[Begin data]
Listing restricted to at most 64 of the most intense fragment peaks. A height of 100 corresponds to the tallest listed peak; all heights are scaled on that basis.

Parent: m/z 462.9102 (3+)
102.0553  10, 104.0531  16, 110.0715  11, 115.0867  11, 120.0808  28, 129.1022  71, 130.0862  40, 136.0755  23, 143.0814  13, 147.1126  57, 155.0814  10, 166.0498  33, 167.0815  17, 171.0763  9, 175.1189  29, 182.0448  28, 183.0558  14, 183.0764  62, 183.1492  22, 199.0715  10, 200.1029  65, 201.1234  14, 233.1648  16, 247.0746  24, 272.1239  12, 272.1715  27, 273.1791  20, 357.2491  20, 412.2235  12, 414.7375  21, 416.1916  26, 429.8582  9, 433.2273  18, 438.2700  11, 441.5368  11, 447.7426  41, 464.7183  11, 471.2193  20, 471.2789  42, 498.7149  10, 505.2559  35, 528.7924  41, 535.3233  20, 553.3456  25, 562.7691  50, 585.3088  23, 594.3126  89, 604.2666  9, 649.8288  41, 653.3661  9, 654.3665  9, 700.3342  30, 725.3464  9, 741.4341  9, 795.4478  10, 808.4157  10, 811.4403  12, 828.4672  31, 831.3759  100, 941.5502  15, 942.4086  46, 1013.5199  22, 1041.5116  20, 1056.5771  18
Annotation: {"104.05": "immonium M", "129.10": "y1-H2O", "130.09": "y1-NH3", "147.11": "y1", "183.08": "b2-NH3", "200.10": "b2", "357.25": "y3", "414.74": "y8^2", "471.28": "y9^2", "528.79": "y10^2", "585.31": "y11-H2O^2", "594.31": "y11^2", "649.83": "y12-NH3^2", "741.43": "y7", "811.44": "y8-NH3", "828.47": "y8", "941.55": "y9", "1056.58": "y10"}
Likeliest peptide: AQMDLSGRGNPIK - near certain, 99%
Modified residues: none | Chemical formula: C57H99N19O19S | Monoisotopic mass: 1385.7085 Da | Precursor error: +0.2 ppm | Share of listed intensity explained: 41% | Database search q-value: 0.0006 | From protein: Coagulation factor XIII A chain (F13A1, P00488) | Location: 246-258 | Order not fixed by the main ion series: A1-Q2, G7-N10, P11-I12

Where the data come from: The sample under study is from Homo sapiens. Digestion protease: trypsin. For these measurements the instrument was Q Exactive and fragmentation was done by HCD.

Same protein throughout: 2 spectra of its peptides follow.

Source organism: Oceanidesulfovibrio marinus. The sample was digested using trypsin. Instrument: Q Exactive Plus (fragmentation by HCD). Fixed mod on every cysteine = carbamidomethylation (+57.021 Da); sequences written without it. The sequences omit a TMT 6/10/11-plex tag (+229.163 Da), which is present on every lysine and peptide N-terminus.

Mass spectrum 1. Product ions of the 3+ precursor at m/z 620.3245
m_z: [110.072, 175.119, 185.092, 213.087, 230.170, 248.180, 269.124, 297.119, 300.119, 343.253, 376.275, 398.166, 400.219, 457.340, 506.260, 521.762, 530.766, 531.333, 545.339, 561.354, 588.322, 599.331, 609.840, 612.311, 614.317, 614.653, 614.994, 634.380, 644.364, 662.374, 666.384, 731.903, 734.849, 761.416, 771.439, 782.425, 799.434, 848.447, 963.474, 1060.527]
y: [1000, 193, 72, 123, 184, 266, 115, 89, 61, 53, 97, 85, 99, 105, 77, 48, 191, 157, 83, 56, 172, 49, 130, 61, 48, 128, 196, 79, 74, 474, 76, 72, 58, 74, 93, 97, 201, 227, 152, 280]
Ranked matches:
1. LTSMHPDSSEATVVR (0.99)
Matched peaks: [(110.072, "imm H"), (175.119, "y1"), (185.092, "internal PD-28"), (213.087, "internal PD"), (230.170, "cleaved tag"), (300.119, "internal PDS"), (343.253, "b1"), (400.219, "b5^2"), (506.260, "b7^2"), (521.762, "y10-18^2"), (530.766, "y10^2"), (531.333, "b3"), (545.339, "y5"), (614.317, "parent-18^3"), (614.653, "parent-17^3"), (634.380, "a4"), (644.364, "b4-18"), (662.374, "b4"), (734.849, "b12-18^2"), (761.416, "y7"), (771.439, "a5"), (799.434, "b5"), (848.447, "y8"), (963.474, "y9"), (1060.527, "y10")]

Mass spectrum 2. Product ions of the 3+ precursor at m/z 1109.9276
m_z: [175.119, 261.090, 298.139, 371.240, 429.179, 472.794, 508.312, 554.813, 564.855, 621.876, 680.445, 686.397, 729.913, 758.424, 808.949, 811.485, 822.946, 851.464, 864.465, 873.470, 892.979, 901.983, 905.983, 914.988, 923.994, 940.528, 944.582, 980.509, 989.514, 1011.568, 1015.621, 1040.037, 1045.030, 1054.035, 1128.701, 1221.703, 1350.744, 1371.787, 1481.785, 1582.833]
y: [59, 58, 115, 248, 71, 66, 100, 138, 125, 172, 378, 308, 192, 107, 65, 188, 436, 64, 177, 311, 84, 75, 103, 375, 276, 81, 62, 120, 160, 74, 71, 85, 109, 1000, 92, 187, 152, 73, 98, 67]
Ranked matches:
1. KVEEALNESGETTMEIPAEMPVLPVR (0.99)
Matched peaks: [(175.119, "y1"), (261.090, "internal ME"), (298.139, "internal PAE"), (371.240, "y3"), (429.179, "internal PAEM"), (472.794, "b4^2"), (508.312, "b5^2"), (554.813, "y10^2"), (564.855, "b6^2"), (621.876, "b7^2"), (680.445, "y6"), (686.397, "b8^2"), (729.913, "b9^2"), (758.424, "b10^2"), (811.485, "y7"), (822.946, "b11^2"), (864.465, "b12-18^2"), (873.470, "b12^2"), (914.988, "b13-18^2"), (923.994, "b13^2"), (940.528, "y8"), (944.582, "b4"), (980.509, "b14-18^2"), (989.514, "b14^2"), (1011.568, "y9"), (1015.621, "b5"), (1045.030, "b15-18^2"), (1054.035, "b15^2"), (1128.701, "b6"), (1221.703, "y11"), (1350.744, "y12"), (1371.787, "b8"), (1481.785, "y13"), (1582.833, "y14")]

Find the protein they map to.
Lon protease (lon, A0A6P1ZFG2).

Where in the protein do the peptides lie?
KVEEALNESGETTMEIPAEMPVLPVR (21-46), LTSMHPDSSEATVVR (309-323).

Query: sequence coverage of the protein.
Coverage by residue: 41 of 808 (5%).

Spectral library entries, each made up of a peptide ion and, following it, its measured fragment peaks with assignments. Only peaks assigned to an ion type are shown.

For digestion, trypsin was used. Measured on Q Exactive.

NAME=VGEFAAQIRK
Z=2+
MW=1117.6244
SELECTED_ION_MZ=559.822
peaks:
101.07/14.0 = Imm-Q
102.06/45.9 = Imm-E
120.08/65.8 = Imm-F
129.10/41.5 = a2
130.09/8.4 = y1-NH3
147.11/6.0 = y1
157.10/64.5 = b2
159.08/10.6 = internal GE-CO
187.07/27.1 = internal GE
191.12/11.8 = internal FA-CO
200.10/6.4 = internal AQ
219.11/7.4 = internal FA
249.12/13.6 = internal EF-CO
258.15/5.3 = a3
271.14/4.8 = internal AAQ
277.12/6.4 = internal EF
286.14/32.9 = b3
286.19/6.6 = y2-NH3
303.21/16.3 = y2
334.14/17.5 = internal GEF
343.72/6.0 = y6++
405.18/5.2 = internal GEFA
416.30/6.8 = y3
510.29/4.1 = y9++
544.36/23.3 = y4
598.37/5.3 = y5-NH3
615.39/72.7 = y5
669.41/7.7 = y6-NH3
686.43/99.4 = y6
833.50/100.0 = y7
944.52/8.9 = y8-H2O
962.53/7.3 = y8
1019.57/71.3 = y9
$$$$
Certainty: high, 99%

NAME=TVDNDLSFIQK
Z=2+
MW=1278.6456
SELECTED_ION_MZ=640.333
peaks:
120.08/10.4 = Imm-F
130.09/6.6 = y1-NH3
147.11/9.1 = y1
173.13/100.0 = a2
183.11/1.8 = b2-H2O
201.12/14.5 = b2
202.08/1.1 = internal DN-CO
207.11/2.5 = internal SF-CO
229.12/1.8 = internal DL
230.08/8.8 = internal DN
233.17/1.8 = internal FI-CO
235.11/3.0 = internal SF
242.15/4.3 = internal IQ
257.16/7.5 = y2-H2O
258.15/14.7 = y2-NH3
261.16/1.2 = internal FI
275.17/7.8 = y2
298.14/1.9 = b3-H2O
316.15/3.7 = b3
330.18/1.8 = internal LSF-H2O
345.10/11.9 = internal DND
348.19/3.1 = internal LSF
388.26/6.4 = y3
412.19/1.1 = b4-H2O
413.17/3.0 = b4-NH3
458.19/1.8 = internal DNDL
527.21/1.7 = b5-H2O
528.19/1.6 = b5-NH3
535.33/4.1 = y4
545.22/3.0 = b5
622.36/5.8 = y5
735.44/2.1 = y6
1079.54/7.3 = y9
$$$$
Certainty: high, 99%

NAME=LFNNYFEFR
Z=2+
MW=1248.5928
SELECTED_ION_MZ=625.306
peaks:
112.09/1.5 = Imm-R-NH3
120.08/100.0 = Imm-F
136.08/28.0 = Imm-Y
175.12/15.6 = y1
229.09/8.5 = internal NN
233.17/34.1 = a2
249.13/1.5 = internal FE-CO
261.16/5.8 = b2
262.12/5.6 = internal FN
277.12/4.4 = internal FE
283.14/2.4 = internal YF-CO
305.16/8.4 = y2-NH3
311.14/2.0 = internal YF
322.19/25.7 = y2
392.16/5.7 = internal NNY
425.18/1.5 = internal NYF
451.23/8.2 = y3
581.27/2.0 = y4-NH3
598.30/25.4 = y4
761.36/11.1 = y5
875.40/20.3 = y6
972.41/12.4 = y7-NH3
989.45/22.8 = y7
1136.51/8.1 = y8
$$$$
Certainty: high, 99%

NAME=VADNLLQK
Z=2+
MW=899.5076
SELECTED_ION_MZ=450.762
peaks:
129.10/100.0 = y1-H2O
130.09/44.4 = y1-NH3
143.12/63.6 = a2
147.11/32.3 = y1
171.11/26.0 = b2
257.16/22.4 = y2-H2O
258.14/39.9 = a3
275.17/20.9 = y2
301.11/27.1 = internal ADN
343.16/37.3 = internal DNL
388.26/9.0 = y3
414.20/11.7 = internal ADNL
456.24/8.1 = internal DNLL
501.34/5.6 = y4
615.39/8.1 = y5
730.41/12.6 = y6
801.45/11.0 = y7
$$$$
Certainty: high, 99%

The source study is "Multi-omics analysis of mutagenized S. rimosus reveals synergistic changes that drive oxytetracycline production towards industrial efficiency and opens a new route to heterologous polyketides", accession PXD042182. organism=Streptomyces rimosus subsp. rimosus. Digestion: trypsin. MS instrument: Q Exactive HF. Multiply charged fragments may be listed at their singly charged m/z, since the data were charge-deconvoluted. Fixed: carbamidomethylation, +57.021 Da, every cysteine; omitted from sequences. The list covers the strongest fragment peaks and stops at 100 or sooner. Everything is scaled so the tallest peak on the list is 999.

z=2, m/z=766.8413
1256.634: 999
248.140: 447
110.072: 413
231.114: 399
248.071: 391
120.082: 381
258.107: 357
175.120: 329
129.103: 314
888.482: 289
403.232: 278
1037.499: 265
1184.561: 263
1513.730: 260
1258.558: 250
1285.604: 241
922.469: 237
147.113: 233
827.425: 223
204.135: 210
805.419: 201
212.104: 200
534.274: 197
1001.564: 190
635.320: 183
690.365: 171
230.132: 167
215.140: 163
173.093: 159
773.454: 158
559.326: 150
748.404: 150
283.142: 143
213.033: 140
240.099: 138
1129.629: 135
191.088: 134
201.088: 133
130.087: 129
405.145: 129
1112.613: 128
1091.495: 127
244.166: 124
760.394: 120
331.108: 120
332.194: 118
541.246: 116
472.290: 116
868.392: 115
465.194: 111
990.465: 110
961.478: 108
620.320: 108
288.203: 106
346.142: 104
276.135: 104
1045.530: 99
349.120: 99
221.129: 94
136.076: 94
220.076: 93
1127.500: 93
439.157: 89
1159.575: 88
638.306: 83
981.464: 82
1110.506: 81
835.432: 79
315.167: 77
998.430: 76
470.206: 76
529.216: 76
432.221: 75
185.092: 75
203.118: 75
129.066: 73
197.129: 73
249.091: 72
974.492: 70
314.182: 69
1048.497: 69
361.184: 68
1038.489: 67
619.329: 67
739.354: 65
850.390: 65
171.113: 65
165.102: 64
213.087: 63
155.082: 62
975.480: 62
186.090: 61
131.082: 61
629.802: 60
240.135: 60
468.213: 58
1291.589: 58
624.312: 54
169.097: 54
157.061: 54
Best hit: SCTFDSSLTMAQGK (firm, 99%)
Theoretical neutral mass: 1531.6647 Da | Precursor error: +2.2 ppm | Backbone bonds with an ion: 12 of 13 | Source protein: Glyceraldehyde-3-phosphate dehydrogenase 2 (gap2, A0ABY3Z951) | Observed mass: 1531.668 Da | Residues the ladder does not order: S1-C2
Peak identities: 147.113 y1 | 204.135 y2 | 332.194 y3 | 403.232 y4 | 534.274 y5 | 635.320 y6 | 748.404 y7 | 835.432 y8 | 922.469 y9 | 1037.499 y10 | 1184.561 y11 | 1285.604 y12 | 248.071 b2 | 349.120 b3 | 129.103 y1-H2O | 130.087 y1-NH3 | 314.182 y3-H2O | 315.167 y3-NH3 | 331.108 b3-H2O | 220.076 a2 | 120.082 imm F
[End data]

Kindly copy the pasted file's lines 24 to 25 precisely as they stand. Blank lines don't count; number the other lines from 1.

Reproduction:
Where in the protein do the peptides lie?
KVEEALNESGETTMEIPAEMPVLPVR (21-46), LTSMHPDSSEATVVR (309-323).